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Yoshi’s Woolly World
Game Reviews

Yoshi’s Woolly World

Yoshi’s adorable style and well-executed fundamentals make this woolly platform stand out.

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You can always count on Nintendo to put out solid first-party games! That’s a good thing, because, uh, if you’ve got a Wii U that’s the vast majority of what you’ve got to play on it. The NX is still off on the horizon somewhere, so if you’re over Splatoon and your Wii U’s been gathering dust, it’s time to wake that sucker up again with Yoshi’s Woolly World, the latest adventure starring everyone’s favorite baddie-munching dinosaur.

Yoshi’s Woolly World plays a lot like previous Yoshi titles. Yoshi’s got his usual array of abilities; he can run around, jump and flutter for increased distance, eat baddies, make and throw eggs – well, yarn balls – and pound the ground for secrets. Yarn ball creation and throwing is likewise about the same as it’s always been; eating an enemy allows Yoshi to either shoot it out as a projectile or, uh, convert it into a yarn ball in a manner that certainly doesn’t bring pooping to mind. He can then throw those yarn balls using an aiming reticle, allowing him to bop enemies, collect items and secrets or ricochet them off walls to do the same.

It’s difficult to complain about all of this because it continues to work as well as it always has. There’s little reason to change something that works, and the strong combination of fun and precision that define the Yoshi titles continues here. Level design is top notch in true Nintendo fashion; concepts are introduced gently, then the intensity is gradually ramped up over the course of the stage and the game. Transformations from earlier Yoshi titles show up again as well, including an umbrella, a motorcycle and more, which offer you a chance to dash around and pick up prizes.

While running around Yoshi-ing it up is as fun as ever, it’s also relatively easy. This is a nice contrast from the recent brutality that was Kirby and the Rainbow Curse, a game with a similar aesthetic that lured you in with cuteness only to stab you in the face with difficulty; a closer comparison might be Kirby’s Epic Yarn, which was hurting a bit for challenge. For those who want some meat to their games, the heart of these Yoshi games continues to be wringing each stage for everything it’s worth in the form of collectibles and secrets.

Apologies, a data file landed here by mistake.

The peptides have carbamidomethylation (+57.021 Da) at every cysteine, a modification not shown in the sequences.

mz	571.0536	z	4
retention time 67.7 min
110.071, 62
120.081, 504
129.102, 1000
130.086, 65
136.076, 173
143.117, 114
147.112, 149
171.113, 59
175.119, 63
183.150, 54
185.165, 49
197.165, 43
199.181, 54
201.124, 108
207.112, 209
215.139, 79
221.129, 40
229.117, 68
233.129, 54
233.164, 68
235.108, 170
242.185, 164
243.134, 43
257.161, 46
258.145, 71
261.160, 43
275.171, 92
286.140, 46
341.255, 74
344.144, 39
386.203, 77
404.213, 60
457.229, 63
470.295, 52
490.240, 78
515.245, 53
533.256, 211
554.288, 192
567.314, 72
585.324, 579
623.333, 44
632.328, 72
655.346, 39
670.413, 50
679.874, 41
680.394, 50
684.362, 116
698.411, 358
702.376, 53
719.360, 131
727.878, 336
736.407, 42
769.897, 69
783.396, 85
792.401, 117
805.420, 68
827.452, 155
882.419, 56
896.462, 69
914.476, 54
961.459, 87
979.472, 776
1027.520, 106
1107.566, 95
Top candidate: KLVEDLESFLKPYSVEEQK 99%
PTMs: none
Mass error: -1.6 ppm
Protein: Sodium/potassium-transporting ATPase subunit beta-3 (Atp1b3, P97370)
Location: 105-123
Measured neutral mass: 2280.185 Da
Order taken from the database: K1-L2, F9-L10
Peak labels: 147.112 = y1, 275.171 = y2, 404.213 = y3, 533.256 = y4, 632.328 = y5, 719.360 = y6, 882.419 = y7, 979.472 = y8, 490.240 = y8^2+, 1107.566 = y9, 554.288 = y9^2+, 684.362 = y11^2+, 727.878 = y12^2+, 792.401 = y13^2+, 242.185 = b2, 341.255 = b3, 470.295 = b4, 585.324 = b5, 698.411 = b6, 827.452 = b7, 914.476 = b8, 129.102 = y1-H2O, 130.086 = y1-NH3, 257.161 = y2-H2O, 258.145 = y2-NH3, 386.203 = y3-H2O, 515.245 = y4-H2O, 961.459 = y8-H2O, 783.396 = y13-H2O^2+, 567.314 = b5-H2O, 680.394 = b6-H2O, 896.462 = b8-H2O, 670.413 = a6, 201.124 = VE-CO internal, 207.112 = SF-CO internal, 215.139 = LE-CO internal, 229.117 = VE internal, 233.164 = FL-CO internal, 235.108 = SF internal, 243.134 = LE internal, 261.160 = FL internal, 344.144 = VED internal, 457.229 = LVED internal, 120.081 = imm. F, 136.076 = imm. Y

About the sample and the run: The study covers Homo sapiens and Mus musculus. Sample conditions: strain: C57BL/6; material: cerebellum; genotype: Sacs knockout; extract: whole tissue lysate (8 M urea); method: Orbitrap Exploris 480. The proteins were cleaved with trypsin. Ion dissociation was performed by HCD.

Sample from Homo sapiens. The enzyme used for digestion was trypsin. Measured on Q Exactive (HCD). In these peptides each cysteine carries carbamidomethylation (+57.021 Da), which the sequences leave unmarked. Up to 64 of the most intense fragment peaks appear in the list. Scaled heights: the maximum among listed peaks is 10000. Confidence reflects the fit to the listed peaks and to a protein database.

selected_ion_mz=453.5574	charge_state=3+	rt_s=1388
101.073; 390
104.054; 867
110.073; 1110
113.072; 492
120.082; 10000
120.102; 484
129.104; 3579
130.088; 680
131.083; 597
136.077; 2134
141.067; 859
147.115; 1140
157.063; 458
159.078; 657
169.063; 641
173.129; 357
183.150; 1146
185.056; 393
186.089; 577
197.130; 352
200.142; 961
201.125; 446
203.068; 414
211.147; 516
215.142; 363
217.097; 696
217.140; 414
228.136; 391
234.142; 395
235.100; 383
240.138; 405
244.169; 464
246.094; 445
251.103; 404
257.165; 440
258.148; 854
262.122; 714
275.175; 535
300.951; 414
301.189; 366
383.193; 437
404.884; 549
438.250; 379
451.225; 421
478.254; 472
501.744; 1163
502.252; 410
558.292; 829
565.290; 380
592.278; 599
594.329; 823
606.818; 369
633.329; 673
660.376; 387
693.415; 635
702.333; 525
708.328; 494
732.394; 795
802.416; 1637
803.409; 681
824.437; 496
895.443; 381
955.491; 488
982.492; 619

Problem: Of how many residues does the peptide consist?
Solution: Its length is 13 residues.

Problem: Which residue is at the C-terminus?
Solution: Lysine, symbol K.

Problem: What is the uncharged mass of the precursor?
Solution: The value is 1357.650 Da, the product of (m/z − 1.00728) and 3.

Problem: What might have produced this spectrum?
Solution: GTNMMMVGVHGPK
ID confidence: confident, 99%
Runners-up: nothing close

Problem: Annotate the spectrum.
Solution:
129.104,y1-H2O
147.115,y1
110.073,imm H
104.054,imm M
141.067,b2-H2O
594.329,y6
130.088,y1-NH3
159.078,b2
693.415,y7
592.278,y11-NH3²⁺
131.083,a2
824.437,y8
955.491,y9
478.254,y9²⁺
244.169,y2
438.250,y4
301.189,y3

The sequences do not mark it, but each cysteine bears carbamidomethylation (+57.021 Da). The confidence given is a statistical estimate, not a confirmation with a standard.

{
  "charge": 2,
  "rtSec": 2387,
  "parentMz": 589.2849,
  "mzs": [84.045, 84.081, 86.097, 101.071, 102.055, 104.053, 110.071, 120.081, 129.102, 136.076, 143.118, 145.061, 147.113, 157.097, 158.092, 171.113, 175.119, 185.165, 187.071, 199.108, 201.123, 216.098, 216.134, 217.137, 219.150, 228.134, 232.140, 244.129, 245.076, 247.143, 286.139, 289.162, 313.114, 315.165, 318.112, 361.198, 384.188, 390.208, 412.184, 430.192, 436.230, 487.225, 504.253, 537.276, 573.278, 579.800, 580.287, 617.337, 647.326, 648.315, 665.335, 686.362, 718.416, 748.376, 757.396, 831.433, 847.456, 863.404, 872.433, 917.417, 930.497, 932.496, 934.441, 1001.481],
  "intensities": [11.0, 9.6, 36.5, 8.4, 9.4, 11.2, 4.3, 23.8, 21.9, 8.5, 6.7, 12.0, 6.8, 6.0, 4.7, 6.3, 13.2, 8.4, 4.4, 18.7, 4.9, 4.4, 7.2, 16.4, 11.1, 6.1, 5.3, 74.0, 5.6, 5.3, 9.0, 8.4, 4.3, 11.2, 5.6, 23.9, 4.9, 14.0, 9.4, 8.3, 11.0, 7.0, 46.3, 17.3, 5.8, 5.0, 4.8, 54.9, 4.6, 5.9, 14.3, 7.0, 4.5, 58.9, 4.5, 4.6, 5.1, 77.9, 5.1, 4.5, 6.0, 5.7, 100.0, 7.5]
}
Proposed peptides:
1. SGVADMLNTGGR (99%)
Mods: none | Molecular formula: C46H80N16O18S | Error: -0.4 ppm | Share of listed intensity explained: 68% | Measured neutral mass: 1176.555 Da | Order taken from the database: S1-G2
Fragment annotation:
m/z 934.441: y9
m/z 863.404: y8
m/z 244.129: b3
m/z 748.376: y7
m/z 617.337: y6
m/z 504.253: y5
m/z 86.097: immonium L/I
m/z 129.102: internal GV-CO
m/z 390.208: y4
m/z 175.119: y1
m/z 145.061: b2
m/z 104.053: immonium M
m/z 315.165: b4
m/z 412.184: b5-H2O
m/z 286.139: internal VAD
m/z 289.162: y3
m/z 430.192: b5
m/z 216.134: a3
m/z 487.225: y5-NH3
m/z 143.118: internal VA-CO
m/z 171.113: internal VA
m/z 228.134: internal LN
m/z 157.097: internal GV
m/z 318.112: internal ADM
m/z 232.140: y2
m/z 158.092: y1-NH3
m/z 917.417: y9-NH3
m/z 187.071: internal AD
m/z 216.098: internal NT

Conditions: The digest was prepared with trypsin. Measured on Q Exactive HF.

That fine tradition continues here! Yoshi’s friends who were converted into yarn need to be found and knitted back together, for instance, so you’ll have to find five bundles of yarn in each stage to unlock new skins. You’ll also need to hunt down flowers, gems and stamps. You can spend gems on per-level power boosts, but they’re largely there to give you hints about where to find other goodies. There’s a whole lot of collecting going on in here, enough to keep you at it for quite some time if you’re dedicated to getting everything. If that’s the kind of gameplay you’re after, then Yoshi’s Woolly World won’t disappoint.

Nintendo’s Amiibo obsession is also present and accounted for here. In Yoshi’s Woolly World, your pricey plastic pals are used to unlock even more skins; they can also be used to provide some co-op assistance. The skins are actually pretty nice-looking, even if there’s an oddity here or there where an Amiibo simply generates a regular green Yoshi with an Amiibo logo. There are also a few Woolly World-specific Amiibo which, appropriately enough, are made of yarn and are soft, fuzzy and adorable. I don’t usually open my Amiibo, hoping instead to use them to put my kids through college, but my significant other didn’t give me a choice here and I can confirm that they are, in fact, the cutest thing in existence.

The graphical style is, of course, the defining aspect of Yoshi’s Woolly World. Everything is made of fabric. The world is wool, the ground is felt, you’ll fight foes by flinging balls of yarn at them. All of the fuzzy characters make adorable noises and explode into harmless thread when defeated. Lava is represented by an orange and red carpet, while clouds and other hanging objects are held up by barely-visible thread. The proceedings are, in their entirety, very soft and cuddly. If you’re an evil demon lord, the sheer cuteness of it all might cause you to spontaneously explode, so you should probably skip this one.

Bottom line: you’ve got around 15 hours here if you don’t bother grabbing everything and probably 30 if you do, so it’s a pretty decent game for the price. It’s the same sort of pure gameplay we’ve come to expect from this sort of franchise. Yoshi’s Woolly World an easy recommendation and a game any Wii U owner ought to consider.

About the Author: Cory Galliher